The Burnelli Web Site
Evidence of Suppression and Official denial is overwhelming



In early 1948, David Behnke, President of the Air Line Pilots Association (ALPA), told Congress:

"The current trend to higher wing loadings constitutes a hazard to safe flying. The airlines are looking to Rube Goldberg devices and excessively braking action in an effort to bridge the gap between the inadequacy of our airports and the hot-performance characteristics of the planes."

Some things never change!  Kansas City, 1965 - Boeing 707 runs off end of runway - fuselage broken in three sections, engines and landing-gear torn off.

In 1961, ALPA wrote to the FAA:

"The advantage of this [Burnelli] is obvious from a safety standpoint. ...We respectfully request that the FAA include some studies for aircraft design which would embody low take-off and landing speeds and still permit economical operation.

We believe the Burnelli type design has these features, and an updated version of the airplane should be considered."

In 1980, The eminent Professor Edmund J. Cantilli, Director of Transportation Safety at New York Polytechnic, advised industry and all relevant government agencies:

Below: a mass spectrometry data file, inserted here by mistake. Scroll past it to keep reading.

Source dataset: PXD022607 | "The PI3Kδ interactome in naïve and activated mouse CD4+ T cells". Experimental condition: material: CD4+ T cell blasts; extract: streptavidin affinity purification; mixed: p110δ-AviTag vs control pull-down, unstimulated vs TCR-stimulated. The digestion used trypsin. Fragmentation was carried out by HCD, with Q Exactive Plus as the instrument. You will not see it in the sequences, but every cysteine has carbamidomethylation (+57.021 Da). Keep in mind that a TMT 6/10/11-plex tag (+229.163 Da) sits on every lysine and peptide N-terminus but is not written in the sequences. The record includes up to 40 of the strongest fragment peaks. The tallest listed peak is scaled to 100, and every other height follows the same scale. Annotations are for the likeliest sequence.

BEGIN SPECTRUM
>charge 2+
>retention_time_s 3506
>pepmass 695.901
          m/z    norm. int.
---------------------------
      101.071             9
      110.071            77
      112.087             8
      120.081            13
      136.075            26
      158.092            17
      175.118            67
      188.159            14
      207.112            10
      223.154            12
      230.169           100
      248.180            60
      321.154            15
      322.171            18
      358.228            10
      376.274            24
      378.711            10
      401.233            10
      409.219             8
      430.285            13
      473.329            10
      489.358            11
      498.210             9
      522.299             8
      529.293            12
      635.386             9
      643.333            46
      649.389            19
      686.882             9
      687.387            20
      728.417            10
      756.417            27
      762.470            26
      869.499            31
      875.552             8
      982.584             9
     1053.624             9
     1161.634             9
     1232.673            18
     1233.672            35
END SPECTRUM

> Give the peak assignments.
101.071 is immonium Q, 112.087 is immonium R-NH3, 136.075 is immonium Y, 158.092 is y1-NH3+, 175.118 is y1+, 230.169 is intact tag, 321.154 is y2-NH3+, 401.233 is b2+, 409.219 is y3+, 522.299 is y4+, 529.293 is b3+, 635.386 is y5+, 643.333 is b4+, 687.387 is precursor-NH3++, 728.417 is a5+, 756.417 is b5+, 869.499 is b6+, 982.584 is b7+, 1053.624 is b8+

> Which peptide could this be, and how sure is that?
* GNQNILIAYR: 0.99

"The use of Burnelli airliners would reduce air crash fatalities by 85%."

Why hasn't the FAA responded to the many professional pleas on the importance of the Burnelli safety features? This is best answered by a U.S. News & World Report article of June 26, 1995, 'WHAT'S WRONG WITH THE FAA?', in which Billie Vincent, former top security officer at the FAA, stated:

"... the industry, they really own the FAA."

Britania airliner runs off end off runway & breaks into three parts 9/15/99

The examples given in the above article, like the FAA exemption of the B-777 thrust reverser flight testing, confirm Mr. Vincent's observation. The FAA certification of a new, twin-engine airplane - powered with newly developed engines - for immediate trans-Atlantic operations, offers convincing evidence that the FAA has no safety standards and, indeed, no common sense. This was further confirmed by the March 15, 1997, news headline, "BA WON'T SEND 777'S OVER ATLANTIC". "British Airways has voluntarily suspended trans-Atlantic flights with a new model of the Boeing 777 because of repeated problems with the model's engines, which are the most powerful in the world. The problem was that the pieces of metal that helped support the gears of the General Electric engines had broken in flight."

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